The year 1942 marked the discovery of cyanoacrylate, the chemical found in adhesives such as Superglue™.1 The use of cyanoacrylates for wound closure has been described since the 1960s when it was first assessed for military use. It was not until 1998 that N-2-octylcyanoacrylate (Dermabond) was approved by the FDA for use in the United States. Tissue adhesives have since redefined the overall approach to laceration repair, especially in the Emergency Department. Their ease of use, relative painlessness, and simplicity of aftercare make it an ideal tool for small straight wounds and use in children.2
Cyanoacrylates are a monomer liquid. When activated by water, they polymerize via an exothermic reaction to form a strong bond. Heat is released by this polymerization reaction and may cause some discomfort. Cyanoacrylates are classified as either butyl or octyl based on the length of their side chain.20,23 Butyl cyanoacrylates have short and straight side chains. This allows them to form bonds that are strong, tight, and poorly flexible. Unfortunately, these bonds can become brittle and fracture. Butyl cyanoacrylates are best suited for short lacerations under no tension. Examples of butyl cyanoacrylates include Histoacryl (B. Braun, Bethlehem, PA) and Indermil (Syneture, Norwalk, CT). Octyl cyanoacrylates have longer side chains. This allows them to form bonds that are strong, flexible, and less likely to fracture. Octyl cyanoacrylates can be used on lacerations of any length. Examples of octyl cyanoacrylates include Dermabond (Ethicon Corp., Norwood, MA) and SurgiSeal (Adhezion Biomedical, Wyomissing, PA). Newer agents are a combination of the strong and fast-setting butyl cyanoacrylates with the flexibility of the octyl cyanoacrylates. An example is LiquiBand (MedLogic Global Ltd., Plymouth, UK).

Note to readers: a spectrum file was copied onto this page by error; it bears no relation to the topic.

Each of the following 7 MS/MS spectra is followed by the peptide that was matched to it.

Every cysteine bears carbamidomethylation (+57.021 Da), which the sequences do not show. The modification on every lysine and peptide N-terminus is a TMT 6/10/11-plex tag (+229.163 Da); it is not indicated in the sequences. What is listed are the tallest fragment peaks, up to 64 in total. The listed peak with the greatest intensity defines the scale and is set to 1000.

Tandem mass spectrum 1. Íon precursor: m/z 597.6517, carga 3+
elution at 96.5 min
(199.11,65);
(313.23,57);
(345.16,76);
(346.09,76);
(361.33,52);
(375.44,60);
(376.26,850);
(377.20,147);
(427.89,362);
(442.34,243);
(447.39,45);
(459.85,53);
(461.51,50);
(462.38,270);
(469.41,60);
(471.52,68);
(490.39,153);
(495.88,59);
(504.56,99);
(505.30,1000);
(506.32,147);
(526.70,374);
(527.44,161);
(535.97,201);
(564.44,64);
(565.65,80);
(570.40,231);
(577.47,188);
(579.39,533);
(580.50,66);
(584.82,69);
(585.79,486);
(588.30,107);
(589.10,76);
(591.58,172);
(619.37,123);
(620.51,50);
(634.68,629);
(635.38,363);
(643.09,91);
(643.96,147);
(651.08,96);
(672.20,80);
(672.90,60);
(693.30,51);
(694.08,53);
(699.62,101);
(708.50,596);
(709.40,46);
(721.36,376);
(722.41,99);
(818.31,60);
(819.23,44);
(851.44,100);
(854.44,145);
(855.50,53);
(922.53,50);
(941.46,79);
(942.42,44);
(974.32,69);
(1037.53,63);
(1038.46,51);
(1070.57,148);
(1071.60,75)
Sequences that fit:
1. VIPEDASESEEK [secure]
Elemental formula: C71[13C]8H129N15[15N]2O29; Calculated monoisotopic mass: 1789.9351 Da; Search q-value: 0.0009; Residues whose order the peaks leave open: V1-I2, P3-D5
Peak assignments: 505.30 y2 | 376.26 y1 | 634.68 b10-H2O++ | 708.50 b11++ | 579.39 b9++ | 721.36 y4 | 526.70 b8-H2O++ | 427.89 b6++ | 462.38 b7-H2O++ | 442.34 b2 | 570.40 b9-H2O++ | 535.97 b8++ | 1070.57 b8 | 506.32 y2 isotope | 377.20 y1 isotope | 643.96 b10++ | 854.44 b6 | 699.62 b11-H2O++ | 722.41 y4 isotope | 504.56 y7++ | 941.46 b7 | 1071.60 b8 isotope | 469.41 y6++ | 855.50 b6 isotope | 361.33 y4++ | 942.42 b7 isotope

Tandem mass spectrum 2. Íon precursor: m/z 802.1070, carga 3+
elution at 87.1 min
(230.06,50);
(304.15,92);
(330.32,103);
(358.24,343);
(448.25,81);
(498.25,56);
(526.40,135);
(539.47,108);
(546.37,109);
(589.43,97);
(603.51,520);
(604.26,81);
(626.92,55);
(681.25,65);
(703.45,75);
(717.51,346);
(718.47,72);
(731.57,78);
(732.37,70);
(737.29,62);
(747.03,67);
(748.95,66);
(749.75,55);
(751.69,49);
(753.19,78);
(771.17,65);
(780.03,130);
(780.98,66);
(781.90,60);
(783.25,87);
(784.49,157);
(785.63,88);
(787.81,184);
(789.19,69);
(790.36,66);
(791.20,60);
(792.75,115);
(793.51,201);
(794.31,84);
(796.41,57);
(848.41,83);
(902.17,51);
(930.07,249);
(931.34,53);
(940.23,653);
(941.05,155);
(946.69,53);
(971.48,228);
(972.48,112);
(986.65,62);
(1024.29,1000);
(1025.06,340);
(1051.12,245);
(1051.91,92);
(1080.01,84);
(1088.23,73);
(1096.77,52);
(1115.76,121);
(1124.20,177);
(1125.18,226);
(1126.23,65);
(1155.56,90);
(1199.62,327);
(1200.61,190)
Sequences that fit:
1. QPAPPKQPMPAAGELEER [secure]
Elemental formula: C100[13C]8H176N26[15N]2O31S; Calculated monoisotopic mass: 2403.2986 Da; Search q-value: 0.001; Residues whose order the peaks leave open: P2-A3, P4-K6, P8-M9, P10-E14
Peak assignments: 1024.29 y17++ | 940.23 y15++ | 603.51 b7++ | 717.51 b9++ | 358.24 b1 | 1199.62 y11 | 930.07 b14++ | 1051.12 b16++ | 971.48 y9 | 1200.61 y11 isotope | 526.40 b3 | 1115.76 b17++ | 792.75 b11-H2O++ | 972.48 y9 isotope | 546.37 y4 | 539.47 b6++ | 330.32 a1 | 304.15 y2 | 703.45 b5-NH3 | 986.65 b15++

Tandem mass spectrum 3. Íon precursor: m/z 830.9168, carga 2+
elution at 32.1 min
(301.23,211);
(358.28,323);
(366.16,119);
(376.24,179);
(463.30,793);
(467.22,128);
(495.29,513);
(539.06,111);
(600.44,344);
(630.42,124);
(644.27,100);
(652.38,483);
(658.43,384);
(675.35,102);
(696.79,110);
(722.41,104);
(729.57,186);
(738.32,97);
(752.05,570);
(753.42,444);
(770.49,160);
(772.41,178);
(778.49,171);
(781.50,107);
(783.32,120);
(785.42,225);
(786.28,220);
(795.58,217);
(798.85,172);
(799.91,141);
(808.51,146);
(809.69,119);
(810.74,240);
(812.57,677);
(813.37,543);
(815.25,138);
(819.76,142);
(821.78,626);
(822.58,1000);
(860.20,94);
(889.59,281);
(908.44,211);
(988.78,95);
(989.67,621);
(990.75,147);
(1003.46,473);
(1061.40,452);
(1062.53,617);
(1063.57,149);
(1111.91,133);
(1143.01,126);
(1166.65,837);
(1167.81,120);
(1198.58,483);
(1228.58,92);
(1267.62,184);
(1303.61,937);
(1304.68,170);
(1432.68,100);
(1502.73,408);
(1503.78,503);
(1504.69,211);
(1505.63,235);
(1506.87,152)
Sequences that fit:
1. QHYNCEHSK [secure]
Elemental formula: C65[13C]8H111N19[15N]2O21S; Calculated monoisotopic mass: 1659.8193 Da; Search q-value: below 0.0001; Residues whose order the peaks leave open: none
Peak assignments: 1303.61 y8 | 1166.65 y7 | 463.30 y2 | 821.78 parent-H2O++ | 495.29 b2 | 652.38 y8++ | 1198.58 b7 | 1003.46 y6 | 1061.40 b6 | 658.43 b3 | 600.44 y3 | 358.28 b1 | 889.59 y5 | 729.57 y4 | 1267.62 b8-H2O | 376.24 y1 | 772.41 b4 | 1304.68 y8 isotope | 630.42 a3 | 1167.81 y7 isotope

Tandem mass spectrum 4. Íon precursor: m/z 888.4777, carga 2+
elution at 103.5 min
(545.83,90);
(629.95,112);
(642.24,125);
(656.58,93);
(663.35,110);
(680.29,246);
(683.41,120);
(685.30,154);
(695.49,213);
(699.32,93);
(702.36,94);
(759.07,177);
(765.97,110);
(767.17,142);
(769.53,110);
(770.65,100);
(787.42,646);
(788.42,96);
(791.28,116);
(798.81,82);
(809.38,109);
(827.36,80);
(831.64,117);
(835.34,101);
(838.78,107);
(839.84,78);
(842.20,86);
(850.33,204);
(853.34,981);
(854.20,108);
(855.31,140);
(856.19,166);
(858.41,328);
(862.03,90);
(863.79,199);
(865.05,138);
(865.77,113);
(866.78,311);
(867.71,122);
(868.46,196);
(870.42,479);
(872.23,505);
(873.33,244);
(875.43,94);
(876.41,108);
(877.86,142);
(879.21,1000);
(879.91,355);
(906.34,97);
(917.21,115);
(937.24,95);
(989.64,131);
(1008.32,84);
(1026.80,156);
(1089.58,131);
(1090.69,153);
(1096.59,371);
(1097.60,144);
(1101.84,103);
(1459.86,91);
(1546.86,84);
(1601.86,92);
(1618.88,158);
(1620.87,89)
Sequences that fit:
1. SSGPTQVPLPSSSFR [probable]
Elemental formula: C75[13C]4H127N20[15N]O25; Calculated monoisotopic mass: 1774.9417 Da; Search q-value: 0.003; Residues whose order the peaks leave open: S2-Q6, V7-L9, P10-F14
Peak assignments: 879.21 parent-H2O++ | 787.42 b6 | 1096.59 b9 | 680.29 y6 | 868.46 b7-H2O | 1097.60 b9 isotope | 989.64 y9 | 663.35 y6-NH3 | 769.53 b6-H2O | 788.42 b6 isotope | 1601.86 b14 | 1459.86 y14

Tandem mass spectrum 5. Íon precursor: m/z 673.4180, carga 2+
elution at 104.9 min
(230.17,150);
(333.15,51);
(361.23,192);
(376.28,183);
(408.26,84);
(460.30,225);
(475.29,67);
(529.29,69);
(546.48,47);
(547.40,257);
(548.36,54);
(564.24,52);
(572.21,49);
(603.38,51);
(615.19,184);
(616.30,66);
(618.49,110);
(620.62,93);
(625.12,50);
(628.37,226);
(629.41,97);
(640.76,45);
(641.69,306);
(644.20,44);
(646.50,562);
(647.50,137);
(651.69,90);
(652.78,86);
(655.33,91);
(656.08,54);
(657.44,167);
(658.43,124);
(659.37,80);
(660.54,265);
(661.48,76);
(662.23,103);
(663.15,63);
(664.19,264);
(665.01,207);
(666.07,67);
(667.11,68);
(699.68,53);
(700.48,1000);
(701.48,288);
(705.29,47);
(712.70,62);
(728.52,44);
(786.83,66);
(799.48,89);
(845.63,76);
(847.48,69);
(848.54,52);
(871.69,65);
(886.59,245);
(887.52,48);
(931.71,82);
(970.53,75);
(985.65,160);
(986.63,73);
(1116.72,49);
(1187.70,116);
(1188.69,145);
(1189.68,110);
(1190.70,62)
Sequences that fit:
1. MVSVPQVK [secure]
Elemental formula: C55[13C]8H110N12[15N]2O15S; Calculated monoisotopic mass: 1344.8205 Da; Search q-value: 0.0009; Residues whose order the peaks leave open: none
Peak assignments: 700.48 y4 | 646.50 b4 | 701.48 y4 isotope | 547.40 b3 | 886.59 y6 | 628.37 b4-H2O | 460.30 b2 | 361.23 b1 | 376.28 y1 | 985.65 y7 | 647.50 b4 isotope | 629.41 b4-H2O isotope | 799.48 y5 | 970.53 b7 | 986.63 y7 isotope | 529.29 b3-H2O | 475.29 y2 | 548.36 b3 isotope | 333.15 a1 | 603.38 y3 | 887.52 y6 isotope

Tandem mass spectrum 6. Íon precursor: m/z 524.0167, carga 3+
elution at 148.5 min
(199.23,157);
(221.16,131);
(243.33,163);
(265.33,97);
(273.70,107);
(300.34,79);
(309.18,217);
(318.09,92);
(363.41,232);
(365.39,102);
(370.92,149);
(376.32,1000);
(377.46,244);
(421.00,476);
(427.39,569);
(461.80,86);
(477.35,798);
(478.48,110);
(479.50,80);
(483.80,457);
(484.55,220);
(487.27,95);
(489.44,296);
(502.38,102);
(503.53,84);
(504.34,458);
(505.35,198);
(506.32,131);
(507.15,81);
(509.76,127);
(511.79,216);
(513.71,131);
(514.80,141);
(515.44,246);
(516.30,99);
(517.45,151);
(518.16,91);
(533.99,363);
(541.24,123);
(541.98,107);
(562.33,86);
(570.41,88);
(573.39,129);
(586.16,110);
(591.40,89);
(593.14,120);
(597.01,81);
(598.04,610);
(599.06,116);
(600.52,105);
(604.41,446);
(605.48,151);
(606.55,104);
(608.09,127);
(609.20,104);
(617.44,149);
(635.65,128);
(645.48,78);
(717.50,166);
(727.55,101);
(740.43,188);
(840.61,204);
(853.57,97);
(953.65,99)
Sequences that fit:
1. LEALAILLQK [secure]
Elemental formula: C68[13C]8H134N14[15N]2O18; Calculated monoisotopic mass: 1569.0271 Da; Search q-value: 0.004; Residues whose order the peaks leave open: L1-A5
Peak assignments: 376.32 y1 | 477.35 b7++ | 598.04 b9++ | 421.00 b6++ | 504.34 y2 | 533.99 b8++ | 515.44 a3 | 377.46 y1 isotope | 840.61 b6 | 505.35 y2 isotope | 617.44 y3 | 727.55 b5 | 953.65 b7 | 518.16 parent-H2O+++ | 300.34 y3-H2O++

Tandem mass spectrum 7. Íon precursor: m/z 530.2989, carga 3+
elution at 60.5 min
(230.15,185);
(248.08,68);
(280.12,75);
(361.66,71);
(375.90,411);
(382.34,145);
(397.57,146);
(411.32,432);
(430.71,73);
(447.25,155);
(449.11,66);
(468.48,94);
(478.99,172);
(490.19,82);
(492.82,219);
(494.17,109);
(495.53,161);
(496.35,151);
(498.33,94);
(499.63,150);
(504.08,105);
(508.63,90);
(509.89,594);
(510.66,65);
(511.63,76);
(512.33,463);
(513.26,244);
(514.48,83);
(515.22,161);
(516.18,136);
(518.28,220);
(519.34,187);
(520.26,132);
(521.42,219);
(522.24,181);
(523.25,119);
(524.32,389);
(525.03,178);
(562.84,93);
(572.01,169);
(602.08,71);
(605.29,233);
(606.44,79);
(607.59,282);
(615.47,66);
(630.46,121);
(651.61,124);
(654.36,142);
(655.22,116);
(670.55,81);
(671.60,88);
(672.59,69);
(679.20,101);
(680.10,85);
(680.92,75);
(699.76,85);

The nonmedical and medical adhesives contain similar ingredients. The differences between these two types are sterile production, sterile packaging, and the attached alcohol chain in medical grade tissue adhesives. Converting a methyl to an octyl group reduces the heat produced by polymerization and decreases the amount of direct tissue inflammation caused by the breakdown products of the adhesive.1,3
The major advantage to the use of tissue adhesives is speed. Wounds can be repaired quickly and without anesthesia. Tissue adhesives have been shown to offer similar wound closure and cosmetic results as sutures and adhesive strips (e.g., Steri-strips).4,18,19,24 The initial tensile strength of wounds repaired with tissue adhesives are not equivalent to wounds closed with sutures.5,6 Within 7 days, however, any differences in tensile strength are no longer present.5,6 The cost to the patient is less for lacerations repaired with tissue adhesives compared to suturing.7,18 This takes into account physician time, procedure time, materials, and repeat visits for suture removal.7,24 There is less need for the painful injection of local anesthetic solution. The risk of a needlestick injury is decreased when not suturing. An additional benefit of tissue ...